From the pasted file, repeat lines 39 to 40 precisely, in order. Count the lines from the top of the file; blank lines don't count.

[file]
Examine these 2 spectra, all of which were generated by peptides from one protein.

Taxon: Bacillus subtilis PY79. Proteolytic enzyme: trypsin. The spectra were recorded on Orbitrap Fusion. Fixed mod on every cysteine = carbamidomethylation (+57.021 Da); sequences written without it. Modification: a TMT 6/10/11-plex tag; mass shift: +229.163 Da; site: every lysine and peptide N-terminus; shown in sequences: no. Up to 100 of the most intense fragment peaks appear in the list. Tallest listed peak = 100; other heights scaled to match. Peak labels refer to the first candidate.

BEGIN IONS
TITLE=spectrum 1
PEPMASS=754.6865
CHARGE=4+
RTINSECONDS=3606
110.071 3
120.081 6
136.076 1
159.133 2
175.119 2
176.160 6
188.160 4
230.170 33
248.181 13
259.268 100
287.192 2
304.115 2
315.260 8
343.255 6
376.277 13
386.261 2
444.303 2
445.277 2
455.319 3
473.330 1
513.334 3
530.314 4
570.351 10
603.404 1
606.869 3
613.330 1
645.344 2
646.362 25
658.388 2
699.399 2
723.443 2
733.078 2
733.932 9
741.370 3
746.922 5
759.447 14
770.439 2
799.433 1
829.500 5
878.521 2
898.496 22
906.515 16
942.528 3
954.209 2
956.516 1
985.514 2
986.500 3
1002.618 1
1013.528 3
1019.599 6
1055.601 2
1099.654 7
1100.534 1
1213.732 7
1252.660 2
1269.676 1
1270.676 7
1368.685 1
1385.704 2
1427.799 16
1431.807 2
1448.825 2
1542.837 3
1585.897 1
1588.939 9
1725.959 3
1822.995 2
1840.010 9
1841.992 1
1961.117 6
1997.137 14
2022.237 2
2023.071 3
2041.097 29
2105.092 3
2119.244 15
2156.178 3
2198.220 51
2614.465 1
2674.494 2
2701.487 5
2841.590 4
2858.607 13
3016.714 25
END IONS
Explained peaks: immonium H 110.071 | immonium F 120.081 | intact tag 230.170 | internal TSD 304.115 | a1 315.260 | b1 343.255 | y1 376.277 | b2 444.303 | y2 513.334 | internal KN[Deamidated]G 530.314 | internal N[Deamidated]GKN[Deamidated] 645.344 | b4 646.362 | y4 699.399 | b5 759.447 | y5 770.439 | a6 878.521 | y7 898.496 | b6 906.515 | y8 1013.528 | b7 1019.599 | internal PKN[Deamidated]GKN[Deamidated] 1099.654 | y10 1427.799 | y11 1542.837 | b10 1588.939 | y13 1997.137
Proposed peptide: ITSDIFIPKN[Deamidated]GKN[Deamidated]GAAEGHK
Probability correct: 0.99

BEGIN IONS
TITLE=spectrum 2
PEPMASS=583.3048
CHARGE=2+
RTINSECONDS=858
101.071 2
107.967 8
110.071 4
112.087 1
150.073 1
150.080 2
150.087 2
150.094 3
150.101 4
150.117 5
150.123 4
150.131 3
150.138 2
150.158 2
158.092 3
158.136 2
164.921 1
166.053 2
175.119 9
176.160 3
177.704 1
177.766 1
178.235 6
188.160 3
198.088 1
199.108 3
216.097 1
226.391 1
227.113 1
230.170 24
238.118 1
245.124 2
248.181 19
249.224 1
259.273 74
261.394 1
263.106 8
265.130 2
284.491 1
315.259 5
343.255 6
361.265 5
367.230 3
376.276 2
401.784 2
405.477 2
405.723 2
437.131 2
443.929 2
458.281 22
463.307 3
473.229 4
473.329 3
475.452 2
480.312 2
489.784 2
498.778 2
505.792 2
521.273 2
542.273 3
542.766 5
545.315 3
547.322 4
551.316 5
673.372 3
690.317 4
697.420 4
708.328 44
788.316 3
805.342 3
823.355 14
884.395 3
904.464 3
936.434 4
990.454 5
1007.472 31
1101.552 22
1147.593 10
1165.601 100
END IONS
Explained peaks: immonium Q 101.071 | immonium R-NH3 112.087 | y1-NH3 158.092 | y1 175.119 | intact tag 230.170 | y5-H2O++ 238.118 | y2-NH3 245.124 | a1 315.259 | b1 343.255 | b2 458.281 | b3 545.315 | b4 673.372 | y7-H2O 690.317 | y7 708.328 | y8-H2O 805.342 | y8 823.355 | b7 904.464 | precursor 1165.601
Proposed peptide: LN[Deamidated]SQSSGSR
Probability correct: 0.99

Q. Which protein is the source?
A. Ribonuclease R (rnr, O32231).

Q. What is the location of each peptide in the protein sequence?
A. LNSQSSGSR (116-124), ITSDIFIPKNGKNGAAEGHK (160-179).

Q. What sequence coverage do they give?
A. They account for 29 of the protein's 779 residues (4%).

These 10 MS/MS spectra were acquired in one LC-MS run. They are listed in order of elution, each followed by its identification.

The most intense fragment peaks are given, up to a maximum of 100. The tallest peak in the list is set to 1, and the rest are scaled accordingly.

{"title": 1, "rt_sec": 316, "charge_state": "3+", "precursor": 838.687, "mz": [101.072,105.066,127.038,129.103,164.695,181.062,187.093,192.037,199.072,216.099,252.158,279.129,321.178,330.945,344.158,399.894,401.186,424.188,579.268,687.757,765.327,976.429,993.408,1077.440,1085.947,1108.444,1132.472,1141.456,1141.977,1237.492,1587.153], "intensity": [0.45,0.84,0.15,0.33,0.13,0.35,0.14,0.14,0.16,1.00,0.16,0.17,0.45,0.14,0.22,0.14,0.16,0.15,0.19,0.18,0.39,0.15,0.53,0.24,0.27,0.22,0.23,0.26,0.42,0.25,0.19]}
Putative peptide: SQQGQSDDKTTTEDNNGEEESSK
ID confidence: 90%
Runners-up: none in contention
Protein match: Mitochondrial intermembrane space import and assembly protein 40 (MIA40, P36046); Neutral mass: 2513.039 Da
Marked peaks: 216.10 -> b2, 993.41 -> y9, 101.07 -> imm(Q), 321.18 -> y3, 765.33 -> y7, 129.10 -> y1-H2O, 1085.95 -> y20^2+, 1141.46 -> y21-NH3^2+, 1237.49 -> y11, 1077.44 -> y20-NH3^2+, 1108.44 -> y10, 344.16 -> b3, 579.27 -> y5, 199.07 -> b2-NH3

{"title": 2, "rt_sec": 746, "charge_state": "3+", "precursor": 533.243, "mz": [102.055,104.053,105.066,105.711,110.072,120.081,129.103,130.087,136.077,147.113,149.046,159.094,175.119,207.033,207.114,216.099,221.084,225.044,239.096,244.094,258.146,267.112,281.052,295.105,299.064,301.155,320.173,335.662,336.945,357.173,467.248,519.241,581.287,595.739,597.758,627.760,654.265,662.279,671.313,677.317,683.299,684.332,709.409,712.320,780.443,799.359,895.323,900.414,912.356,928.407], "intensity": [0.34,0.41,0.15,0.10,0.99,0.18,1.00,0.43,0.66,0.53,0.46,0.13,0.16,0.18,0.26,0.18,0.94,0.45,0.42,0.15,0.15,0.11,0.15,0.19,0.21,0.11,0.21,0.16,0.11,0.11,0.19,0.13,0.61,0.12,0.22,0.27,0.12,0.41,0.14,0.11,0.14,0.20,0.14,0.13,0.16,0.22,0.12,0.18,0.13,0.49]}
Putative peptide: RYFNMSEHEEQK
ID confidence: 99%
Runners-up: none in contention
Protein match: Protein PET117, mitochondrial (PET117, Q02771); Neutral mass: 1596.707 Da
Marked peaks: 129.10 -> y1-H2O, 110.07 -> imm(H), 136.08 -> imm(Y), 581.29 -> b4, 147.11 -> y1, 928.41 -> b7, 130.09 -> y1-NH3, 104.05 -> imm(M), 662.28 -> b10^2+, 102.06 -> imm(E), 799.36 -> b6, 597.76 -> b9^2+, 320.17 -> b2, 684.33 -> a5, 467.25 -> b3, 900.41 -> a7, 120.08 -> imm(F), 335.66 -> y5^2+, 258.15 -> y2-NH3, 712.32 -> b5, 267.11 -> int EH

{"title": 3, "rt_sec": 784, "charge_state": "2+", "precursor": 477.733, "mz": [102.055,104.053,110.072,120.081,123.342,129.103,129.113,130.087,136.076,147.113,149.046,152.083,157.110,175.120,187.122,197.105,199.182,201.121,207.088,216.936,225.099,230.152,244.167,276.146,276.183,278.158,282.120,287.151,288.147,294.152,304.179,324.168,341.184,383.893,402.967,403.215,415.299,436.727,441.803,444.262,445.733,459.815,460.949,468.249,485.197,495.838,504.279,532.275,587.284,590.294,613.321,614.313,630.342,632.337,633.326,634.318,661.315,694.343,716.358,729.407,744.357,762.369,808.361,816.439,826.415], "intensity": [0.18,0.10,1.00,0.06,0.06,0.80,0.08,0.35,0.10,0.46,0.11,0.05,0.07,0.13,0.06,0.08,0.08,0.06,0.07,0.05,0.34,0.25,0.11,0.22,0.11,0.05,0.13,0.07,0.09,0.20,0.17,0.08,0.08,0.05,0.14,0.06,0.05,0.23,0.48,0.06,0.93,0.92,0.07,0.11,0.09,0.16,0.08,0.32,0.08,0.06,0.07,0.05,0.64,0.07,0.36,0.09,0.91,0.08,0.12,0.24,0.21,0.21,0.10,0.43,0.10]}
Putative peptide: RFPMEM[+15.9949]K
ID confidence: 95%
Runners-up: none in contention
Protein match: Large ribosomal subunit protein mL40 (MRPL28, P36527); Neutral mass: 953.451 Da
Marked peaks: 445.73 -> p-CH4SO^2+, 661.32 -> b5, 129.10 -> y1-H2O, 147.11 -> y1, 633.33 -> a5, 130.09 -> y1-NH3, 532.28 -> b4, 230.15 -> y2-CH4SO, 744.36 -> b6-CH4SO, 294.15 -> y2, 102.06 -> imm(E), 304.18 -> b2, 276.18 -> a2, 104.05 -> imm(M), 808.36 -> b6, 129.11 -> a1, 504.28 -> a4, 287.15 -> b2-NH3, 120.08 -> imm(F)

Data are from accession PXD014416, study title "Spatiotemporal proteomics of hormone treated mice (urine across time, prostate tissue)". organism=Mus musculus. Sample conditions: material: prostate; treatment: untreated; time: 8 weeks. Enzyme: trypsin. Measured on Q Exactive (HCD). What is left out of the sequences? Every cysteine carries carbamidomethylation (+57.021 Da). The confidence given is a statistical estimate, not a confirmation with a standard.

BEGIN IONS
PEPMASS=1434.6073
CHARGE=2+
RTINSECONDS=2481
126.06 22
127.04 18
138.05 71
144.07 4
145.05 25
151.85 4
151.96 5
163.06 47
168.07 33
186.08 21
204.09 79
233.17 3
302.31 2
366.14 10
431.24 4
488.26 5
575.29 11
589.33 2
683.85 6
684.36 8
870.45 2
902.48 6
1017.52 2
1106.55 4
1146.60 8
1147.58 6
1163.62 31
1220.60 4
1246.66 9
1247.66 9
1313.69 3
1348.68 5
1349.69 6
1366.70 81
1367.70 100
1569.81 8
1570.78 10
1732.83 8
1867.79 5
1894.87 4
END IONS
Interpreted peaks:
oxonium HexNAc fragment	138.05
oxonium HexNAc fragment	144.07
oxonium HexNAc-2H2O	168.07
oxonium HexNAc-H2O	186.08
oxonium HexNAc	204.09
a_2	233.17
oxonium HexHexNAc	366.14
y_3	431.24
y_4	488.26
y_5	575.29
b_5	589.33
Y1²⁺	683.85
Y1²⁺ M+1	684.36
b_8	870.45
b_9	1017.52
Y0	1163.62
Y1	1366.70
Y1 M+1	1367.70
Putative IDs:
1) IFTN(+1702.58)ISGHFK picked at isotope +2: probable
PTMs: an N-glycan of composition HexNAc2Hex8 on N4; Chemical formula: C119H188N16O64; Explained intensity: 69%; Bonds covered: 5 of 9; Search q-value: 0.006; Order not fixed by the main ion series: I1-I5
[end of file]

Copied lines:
733.078 2
733.932 9